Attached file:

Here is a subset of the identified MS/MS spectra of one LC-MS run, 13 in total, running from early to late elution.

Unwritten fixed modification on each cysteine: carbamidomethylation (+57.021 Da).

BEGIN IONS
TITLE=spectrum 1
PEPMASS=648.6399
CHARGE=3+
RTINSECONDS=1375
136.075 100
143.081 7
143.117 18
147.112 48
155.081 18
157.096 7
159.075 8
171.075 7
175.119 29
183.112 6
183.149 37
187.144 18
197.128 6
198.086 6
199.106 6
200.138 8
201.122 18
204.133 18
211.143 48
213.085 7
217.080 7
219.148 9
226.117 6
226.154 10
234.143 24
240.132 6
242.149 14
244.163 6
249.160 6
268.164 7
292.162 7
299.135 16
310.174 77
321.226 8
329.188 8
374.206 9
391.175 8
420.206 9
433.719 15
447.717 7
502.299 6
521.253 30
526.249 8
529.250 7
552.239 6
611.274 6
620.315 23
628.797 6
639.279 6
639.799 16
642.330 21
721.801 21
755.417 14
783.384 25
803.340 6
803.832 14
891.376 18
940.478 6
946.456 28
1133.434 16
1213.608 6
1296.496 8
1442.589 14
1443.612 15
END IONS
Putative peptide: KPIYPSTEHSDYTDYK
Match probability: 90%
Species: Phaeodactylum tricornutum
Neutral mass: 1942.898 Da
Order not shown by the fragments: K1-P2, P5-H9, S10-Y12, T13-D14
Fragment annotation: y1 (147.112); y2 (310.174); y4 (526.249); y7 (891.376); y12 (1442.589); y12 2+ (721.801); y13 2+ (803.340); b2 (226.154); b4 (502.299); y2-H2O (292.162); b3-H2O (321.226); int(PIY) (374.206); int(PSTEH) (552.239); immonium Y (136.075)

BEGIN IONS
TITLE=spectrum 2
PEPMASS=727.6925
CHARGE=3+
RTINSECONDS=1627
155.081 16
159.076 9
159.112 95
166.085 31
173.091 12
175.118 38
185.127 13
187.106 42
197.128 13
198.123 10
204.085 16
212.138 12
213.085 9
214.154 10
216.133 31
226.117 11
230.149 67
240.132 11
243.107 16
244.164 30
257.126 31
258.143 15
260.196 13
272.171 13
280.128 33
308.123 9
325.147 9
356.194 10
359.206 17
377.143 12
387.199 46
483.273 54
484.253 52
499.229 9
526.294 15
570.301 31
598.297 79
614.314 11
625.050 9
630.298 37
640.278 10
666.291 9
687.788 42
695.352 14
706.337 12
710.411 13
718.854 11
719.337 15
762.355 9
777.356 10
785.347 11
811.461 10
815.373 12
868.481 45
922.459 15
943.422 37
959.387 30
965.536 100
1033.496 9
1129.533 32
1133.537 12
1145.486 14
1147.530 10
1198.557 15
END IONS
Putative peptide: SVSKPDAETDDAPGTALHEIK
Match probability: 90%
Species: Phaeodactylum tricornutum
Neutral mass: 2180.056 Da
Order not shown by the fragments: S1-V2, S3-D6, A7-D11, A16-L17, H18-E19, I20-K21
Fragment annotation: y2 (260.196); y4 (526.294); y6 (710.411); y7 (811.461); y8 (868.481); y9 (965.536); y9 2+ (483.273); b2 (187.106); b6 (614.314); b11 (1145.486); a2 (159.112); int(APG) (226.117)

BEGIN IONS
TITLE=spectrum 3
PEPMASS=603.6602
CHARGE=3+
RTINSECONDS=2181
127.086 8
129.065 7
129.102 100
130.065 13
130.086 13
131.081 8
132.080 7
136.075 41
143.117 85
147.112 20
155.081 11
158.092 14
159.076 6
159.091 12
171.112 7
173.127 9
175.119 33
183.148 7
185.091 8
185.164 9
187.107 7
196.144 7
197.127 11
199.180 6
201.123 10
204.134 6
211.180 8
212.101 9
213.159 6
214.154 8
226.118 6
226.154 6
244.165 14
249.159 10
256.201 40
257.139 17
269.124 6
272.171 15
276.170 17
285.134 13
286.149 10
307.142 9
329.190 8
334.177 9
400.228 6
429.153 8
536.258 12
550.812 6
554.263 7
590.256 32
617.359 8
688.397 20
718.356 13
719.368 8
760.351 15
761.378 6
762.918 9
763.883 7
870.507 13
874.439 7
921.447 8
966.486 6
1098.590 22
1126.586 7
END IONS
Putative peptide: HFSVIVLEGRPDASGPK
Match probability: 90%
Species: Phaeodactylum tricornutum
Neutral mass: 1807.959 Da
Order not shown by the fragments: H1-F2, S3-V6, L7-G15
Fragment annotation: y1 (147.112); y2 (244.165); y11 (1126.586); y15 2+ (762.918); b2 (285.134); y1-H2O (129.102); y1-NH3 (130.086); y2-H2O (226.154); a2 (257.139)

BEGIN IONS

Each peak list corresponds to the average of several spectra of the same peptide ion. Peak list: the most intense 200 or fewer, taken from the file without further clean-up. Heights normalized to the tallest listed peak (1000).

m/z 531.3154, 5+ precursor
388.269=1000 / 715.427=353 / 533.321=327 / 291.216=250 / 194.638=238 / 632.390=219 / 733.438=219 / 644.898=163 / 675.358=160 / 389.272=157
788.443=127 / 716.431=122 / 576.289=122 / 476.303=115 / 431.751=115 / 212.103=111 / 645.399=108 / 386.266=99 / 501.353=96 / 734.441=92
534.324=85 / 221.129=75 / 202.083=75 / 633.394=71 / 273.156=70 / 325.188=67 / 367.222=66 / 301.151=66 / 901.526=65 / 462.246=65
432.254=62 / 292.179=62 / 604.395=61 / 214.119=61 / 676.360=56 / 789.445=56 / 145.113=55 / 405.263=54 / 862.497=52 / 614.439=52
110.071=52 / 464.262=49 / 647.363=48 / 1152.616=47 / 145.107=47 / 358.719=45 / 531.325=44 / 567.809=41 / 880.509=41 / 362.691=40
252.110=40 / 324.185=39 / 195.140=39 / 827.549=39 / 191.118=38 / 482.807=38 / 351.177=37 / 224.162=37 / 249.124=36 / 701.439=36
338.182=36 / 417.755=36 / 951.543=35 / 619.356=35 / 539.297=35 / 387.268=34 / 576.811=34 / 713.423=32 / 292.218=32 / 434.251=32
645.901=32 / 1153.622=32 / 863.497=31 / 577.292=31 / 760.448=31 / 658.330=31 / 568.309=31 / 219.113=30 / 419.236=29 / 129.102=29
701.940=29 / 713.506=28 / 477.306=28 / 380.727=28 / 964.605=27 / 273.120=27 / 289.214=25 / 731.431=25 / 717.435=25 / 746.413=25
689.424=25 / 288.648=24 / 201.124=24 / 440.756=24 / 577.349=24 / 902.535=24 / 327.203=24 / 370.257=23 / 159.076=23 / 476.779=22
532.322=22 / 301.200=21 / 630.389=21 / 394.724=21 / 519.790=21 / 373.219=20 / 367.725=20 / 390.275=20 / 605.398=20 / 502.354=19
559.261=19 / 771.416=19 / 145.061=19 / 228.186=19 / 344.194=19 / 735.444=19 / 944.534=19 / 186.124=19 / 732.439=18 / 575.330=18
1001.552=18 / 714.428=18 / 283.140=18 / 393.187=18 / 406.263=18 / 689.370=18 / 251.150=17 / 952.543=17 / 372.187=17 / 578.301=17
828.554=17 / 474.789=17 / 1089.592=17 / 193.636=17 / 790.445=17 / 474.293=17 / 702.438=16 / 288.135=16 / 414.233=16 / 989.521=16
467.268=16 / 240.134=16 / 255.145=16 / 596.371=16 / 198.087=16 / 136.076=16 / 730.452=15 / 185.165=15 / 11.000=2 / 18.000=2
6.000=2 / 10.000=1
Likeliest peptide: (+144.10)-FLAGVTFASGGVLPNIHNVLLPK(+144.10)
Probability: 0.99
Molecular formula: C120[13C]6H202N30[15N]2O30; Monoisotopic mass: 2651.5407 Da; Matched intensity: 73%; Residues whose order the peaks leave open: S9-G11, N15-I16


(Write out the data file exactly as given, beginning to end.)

Here is a subset of the identified MS/MS spectra of one LC-MS run, 13 in total, running from early to late elution.

Unwritten fixed modification on each cysteine: carbamidomethylation (+57.021 Da).

BEGIN IONS
TITLE=spectrum 1
PEPMASS=648.6399
CHARGE=3+
RTINSECONDS=1375
136.075 100
143.081 7
143.117 18
147.112 48
155.081 18
157.096 7
159.075 8
171.075 7
175.119 29
183.112 6
183.149 37
187.144 18
197.128 6
198.086 6
199.106 6
200.138 8
201.122 18
204.133 18
211.143 48
213.085 7
217.080 7
219.148 9
226.117 6
226.154 10
234.143 24
240.132 6
242.149 14
244.163 6
249.160 6
268.164 7
292.162 7
299.135 16
310.174 77
321.226 8
329.188 8
374.206 9
391.175 8
420.206 9
433.719 15
447.717 7
502.299 6
521.253 30
526.249 8
529.250 7
552.239 6
611.274 6
620.315 23
628.797 6
639.279 6
639.799 16
642.330 21
721.801 21
755.417 14
783.384 25
803.340 6
803.832 14
891.376 18
940.478 6
946.456 28
1133.434 16
1213.608 6
1296.496 8
1442.589 14
1443.612 15
END IONS
Putative peptide: KPIYPSTEHSDYTDYK
Match probability: 90%
Species: Phaeodactylum tricornutum
Neutral mass: 1942.898 Da
Order not shown by the fragments: K1-P2, P5-H9, S10-Y12, T13-D14
Fragment annotation: y1 (147.112); y2 (310.174); y4 (526.249); y7 (891.376); y12 (1442.589); y12 2+ (721.801); y13 2+ (803.340); b2 (226.154); b4 (502.299); y2-H2O (292.162); b3-H2O (321.226); int(PIY) (374.206); int(PSTEH) (552.239); immonium Y (136.075)

BEGIN IONS
TITLE=spectrum 2
PEPMASS=727.6925
CHARGE=3+
RTINSECONDS=1627
155.081 16
159.076 9
159.112 95
166.085 31
173.091 12
175.118 38
185.127 13
187.106 42
197.128 13
198.123 10
204.085 16
212.138 12
213.085 9
214.154 10
216.133 31
226.117 11
230.149 67
240.132 11
243.107 16
244.164 30
257.126 31
258.143 15
260.196 13
272.171 13
280.128 33
308.123 9
325.147 9
356.194 10
359.206 17
377.143 12
387.199 46
483.273 54
484.253 52
499.229 9
526.294 15
570.301 31
598.297 79
614.314 11
625.050 9
630.298 37
640.278 10
666.291 9
687.788 42
695.352 14
706.337 12
710.411 13
718.854 11
719.337 15
762.355 9
777.356 10
785.347 11
811.461 10
815.373 12
868.481 45
922.459 15
943.422 37
959.387 30
965.536 100
1033.496 9
1129.533 32
1133.537 12
1145.486 14
1147.530 10
1198.557 15
END IONS
Putative peptide: SVSKPDAETDDAPGTALHEIK
Match probability: 90%
Species: Phaeodactylum tricornutum
Neutral mass: 2180.056 Da
Order not shown by the fragments: S1-V2, S3-D6, A7-D11, A16-L17, H18-E19, I20-K21
Fragment annotation: y2 (260.196); y4 (526.294); y6 (710.411); y7 (811.461); y8 (868.481); y9 (965.536); y9 2+ (483.273); b2 (187.106); b6 (614.314); b11 (1145.486); a2 (159.112); int(APG) (226.117)

BEGIN IONS
TITLE=spectrum 3
PEPMASS=603.6602
CHARGE=3+
RTINSECONDS=2181
127.086 8
129.065 7
129.102 100
130.065 13
130.086 13
131.081 8
132.080 7
136.075 41
143.117 85
147.112 20
155.081 11
158.092 14
159.076 6
159.091 12
171.112 7
173.127 9
175.119 33
183.148 7
185.091 8
185.164 9
187.107 7
196.144 7
197.127 11
199.180 6
201.123 10
204.134 6
211.180 8
212.101 9
213.159 6
214.154 8
226.118 6
226.154 6
244.165 14
249.159 10
256.201 40
257.139 17
269.124 6
272.171 15
276.170 17
285.134 13
286.149 10
307.142 9
329.190 8
334.177 9
400.228 6
429.153 8
536.258 12
550.812 6
554.263 7
590.256 32
617.359 8
688.397 20
718.356 13
719.368 8
760.351 15
761.378 6
762.918 9
763.883 7
870.507 13
874.439 7
921.447 8
966.486 6
1098.590 22
1126.586 7
END IONS
Putative peptide: HFSVIVLEGRPDASGPK
Match probability: 90%
Species: Phaeodactylum tricornutum
Neutral mass: 1807.959 Da
Order not shown by the fragments: H1-F2, S3-V6, L7-G15
Fragment annotation: y1 (147.112); y2 (244.165); y11 (1126.586); y15 2+ (762.918); b2 (285.134); y1-H2O (129.102); y1-NH3 (130.086); y2-H2O (226.154); a2 (257.139)

BEGIN IONS

Each peak list corresponds to the average of several spectra of the same peptide ion. Peak list: the most intense 200 or fewer, taken from the file without further clean-up. Heights normalized to the tallest listed peak (1000).

m/z 531.3154, 5+ precursor
388.269=1000 / 715.427=353 / 533.321=327 / 291.216=250 / 194.638=238 / 632.390=219 / 733.438=219 / 644.898=163 / 675.358=160 / 389.272=157
788.443=127 / 716.431=122 / 576.289=122 / 476.303=115 / 431.751=115 / 212.103=111 / 645.399=108 / 386.266=99 / 501.353=96 / 734.441=92
534.324=85 / 221.129=75 / 202.083=75 / 633.394=71 / 273.156=70 / 325.188=67 / 367.222=66 / 301.151=66 / 901.526=65 / 462.246=65
432.254=62 / 292.179=62 / 604.395=61 / 214.119=61 / 676.360=56 / 789.445=56 / 145.113=55 / 405.263=54 / 862.497=52 / 614.439=52
110.071=52 / 464.262=49 / 647.363=48 / 1152.616=47 / 145.107=47 / 358.719=45 / 531.325=44 / 567.809=41 / 880.509=41 / 362.691=40
252.110=40 / 324.185=39 / 195.140=39 / 827.549=39 / 191.118=38 / 482.807=38 / 351.177=37 / 224.162=37 / 249.124=36 / 701.439=36
338.182=36 / 417.755=36 / 951.543=35 / 619.356=35 / 539.297=35 / 387.268=34 / 576.811=34 / 713.423=32 / 292.218=32 / 434.251=32
645.901=32 / 1153.622=32 / 863.497=31 / 577.292=31 / 760.448=31 / 658.330=31 / 568.309=31 / 219.113=30 / 419.236=29 / 129.102=29
701.940=29 / 713.506=28 / 477.306=28 / 380.727=28 / 964.605=27 / 273.120=27 / 289.214=25 / 731.431=25 / 717.435=25 / 746.413=25
689.424=25 / 288.648=24 / 201.124=24 / 440.756=24 / 577.349=24 / 902.535=24 / 327.203=24 / 370.257=23 / 159.076=23 / 476.779=22
532.322=22 / 301.200=21 / 630.389=21 / 394.724=21 / 519.790=21 / 373.219=20 / 367.725=20 / 390.275=20 / 605.398=20 / 502.354=19
559.261=19 / 771.416=19 / 145.061=19 / 228.186=19 / 344.194=19 / 735.444=19 / 944.534=19 / 186.124=19 / 732.439=18 / 575.330=18
1001.552=18 / 714.428=18 / 283.140=18 / 393.187=18 / 406.263=18 / 689.370=18 / 251.150=17 / 952.543=17 / 372.187=17 / 578.301=17
828.554=17 / 474.789=17 / 1089.592=17 / 193.636=17 / 790.445=17 / 474.293=17 / 702.438=16 / 288.135=16 / 414.233=16 / 989.521=16
467.268=16 / 240.134=16 / 255.145=16 / 596.371=16 / 198.087=16 / 136.076=16 / 730.452=15 / 185.165=15 / 11.000=2 / 18.000=2
6.000=2 / 10.000=1
Likeliest peptide: (+144.10)-FLAGVTFASGGVLPNIHNVLLPK(+144.10)
Probability: 0.99
Molecular formula: C120[13C]6H202N30[15N]2O30; Monoisotopic mass: 2651.5407 Da; Matched intensity: 73%; Residues whose order the peaks leave open: S9-G11, N15-I16